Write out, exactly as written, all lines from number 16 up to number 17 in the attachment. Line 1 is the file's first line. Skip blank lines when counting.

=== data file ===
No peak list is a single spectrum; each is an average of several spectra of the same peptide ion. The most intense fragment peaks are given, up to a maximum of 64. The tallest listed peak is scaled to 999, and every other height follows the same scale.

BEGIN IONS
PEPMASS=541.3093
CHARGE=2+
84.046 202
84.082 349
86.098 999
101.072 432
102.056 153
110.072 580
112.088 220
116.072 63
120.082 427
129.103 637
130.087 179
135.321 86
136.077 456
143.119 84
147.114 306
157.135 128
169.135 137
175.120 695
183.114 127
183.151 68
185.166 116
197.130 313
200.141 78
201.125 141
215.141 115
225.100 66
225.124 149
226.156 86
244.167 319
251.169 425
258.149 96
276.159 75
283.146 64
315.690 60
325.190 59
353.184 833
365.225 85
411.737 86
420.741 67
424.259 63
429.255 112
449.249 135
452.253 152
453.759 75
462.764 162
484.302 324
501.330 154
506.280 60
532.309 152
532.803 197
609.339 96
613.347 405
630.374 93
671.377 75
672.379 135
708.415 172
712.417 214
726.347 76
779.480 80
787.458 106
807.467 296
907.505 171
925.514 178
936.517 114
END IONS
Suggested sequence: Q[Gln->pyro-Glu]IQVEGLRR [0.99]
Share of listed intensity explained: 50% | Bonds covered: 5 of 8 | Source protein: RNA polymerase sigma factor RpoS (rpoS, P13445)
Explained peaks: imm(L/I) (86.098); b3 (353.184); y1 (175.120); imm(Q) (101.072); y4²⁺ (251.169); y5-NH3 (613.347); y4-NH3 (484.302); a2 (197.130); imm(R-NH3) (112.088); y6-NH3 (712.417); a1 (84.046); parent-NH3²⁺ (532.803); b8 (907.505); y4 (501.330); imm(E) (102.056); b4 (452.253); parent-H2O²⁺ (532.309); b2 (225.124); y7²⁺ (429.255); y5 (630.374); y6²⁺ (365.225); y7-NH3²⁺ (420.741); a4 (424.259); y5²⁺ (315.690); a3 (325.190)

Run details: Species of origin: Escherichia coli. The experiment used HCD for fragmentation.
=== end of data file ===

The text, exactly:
135.321 86
136.077 456